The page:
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Washington Watch: The White House Correspondents’ Association dinner is back. Here’s what to know about Washington’s big event.

The White House Correspondents’ Association will hold its annual dinner Saturday night, marking the return of a storied Washington tradition after a two-year hiatus due to the pandemic.

First held in 1921, the black-tie event is set to see its first sitting president attend since 2016, as Joe Biden prepares to deliver remarks to assembled journalists, celebrities and assorted VIPs. Donald Trump skipped the event when it was held during his presidency.

In many ways it’ll be back to normal for one of Washington’s biggest annual events — but organizers are taking precautions as COVID-19 lingers.

Following are some questions and answers about the event that’s often dubbed “nerd prom.”

Where is the dinner held, and how many people are going?

The Washington Hilton is home to the event, and the correspondents’ association says 2,600 tickets have been sold.

Celebrities like Kim Kardashian will reportedly attend. Trevor Noah, the host of “The Daily Show” on Comedy Central, will be the dinner’s entertainer.

While Biden is going, his chief medical adviser, Anthony Fauci, is not. The 81-year-old infectious-diseases expert has cited personal risks and said it’s up to others to make their own decisions.

What are the protocols for COVID?

Guests must be fully vaccinated and show proof of a negative COVID-19 test on the day of the event, per the association’s requirements.

Several VIPs tested positive for COVID after this year’s Gridiron Club dinner, held on April 2. That event reportedly required guests to show proof of vaccination, but the club, also a journalists organization, didn’t require them to submit a negative test. Among those testing positive after the Gridiron dinner were Attorney General Merrick Garland, Commerce Secretary Gina Raimondo and Rep. Adam Schiff, a California Democrat, according to the Washington Post.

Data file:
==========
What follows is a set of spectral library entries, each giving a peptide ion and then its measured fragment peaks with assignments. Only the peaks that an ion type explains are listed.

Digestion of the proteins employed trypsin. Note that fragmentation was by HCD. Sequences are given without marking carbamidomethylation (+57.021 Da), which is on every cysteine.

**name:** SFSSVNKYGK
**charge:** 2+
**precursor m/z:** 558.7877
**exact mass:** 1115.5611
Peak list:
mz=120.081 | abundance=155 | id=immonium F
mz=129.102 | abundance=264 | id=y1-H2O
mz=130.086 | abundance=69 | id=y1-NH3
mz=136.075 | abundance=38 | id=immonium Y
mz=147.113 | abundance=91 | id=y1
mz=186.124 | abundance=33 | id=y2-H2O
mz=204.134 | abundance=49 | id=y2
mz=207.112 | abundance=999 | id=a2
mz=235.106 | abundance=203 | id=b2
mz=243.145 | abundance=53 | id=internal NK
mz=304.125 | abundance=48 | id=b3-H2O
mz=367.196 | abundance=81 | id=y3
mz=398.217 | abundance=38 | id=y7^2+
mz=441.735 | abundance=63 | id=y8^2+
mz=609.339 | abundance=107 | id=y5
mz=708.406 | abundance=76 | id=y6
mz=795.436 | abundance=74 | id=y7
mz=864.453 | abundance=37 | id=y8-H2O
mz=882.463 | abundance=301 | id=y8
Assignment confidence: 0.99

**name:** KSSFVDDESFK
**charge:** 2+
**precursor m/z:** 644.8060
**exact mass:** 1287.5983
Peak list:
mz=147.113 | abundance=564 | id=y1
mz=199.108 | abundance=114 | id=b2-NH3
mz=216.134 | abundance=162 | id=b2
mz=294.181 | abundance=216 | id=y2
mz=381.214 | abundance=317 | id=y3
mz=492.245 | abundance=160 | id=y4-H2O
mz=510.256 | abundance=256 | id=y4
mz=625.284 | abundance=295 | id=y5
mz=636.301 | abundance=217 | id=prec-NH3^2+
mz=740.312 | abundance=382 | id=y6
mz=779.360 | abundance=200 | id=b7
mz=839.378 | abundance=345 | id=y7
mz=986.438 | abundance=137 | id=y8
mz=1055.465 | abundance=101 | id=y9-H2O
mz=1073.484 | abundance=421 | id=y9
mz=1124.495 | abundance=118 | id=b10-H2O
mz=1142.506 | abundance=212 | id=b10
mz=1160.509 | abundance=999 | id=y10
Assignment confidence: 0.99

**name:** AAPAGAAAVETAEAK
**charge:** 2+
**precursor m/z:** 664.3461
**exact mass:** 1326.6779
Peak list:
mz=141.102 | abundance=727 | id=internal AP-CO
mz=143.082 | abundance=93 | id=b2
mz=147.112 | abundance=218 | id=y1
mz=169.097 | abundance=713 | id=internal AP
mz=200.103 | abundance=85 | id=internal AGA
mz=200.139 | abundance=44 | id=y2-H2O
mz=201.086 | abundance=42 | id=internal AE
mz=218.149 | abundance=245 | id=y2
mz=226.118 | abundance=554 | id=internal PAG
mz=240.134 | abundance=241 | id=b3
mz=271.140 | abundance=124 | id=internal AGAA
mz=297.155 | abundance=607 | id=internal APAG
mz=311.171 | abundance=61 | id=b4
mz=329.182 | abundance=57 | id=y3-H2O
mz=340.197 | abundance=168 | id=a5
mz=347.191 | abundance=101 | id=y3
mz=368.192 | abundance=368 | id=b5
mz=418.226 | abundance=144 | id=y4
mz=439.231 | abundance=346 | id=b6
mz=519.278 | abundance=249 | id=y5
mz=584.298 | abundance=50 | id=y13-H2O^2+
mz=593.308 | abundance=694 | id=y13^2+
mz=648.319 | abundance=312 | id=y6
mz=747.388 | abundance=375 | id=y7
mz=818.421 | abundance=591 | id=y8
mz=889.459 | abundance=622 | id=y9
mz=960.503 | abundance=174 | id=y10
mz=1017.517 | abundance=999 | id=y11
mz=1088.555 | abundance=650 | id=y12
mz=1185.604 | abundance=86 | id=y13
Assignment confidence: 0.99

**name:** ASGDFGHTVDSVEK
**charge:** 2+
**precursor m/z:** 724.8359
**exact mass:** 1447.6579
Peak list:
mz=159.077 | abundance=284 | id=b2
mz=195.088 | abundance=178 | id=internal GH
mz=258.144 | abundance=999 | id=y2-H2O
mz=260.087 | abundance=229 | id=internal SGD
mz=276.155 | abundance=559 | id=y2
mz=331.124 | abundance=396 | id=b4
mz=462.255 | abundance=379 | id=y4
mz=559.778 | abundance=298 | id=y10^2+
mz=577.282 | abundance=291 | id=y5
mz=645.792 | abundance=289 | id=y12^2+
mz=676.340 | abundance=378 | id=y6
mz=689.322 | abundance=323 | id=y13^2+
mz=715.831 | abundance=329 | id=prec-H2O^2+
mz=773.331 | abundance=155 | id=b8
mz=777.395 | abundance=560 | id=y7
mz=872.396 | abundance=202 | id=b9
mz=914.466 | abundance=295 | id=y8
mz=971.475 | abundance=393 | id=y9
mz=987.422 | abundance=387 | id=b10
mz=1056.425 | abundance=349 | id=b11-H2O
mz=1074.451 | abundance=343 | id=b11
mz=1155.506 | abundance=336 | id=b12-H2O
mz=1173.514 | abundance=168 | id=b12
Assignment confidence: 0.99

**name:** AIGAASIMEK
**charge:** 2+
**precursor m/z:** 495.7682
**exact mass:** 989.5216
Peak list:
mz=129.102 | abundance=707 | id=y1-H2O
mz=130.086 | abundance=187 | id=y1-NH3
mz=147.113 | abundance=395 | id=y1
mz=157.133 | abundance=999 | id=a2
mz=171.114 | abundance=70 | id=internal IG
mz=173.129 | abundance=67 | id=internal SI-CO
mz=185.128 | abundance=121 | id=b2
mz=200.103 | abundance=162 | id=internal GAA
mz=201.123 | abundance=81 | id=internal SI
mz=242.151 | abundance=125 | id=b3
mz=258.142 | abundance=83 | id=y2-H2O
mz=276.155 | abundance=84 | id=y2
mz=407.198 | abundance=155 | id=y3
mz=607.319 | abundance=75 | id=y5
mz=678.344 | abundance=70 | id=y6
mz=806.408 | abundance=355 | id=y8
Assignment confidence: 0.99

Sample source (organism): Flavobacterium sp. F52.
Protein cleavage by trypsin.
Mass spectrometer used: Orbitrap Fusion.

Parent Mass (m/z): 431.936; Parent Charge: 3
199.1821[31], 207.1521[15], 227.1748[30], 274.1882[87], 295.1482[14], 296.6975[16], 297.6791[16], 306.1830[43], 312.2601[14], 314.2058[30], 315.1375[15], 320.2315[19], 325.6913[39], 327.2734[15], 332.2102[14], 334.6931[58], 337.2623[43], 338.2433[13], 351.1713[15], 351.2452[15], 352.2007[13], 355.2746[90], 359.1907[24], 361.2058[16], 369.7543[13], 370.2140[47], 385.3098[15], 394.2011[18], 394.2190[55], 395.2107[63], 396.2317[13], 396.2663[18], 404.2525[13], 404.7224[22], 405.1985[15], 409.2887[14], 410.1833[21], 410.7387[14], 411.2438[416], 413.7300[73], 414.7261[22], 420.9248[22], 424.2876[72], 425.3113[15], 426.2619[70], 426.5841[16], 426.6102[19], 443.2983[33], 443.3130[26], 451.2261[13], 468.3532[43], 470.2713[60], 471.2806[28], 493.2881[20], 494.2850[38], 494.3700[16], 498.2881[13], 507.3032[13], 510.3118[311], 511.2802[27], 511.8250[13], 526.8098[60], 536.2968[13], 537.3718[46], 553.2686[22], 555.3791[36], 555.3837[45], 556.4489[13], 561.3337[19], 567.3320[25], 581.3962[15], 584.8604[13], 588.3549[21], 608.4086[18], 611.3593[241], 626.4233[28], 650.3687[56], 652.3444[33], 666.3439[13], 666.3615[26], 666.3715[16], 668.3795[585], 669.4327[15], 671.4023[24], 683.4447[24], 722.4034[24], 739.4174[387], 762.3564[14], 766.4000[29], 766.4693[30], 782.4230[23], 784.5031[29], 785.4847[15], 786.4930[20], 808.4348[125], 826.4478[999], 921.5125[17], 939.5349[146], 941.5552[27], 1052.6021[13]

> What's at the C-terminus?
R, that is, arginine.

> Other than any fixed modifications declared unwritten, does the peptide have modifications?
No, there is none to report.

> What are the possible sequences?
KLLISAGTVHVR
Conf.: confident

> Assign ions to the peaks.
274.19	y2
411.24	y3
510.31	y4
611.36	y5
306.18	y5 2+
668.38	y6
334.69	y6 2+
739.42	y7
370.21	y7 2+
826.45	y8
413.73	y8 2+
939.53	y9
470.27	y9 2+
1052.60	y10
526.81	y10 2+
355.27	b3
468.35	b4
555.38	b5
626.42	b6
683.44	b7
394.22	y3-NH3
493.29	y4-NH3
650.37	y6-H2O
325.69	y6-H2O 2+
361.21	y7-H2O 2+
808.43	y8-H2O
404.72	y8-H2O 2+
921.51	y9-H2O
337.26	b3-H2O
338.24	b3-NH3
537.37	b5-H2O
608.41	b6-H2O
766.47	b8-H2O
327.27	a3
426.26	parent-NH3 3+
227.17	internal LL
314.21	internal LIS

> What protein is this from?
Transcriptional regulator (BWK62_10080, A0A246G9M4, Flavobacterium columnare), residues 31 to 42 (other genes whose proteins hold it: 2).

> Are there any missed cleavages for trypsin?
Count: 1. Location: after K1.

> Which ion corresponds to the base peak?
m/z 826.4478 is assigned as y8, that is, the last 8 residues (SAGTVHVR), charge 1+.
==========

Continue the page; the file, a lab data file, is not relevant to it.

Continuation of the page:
Is Biden taking extra precautions?

Yes. While the 79-year-old president wants to “showcase his support for the free press,” as White House press secretary Jen Psaki told reporters earlier this week, he won’t attend the dining portion of the dinner. He’ll give his own speech and be there for the presentation of scholarships as well as other speeches. Psaki said she expected Biden would wear a mask when he’s not speaking.

The event will be carried live on C-SPAN.

What were some key moments from dinners past?

In 2011, President Barack Obama roasted celebrity attendee Trump, leading some to speculate that the verbal drubbing and ensuing laughter ultimately motivated the New York real-estate mogul to mount his White House bid.

Comedian Michelle Wolf in 2018 made news of her own by taking a dig at the second of Trump’s four press secretaries, Sarah Huckabee Sanders, saying she “burns facts, and then she uses the ash to create a perfect smoky eye.” The correspondents’ association later said Wolf’s routine hadn’t been “in the spirit” of its mission.

In other years, as CNN rounds up, there was a double for George W. Bush, a video featuring Bill Clinton washing the presidential limousine and Ronald Reagan calling in to the event from Camp David, where he was recovering from the attempt on his life.

This year, the association will honor posthumously the first two Black women of the White House press corps, Alice Dunnigan of the Associated Negro Press and Ethel Payne of the Chicago Defender. Gayle King, co-host of “CBS Mornings,” will present the award to the reporters’ families at the dinner.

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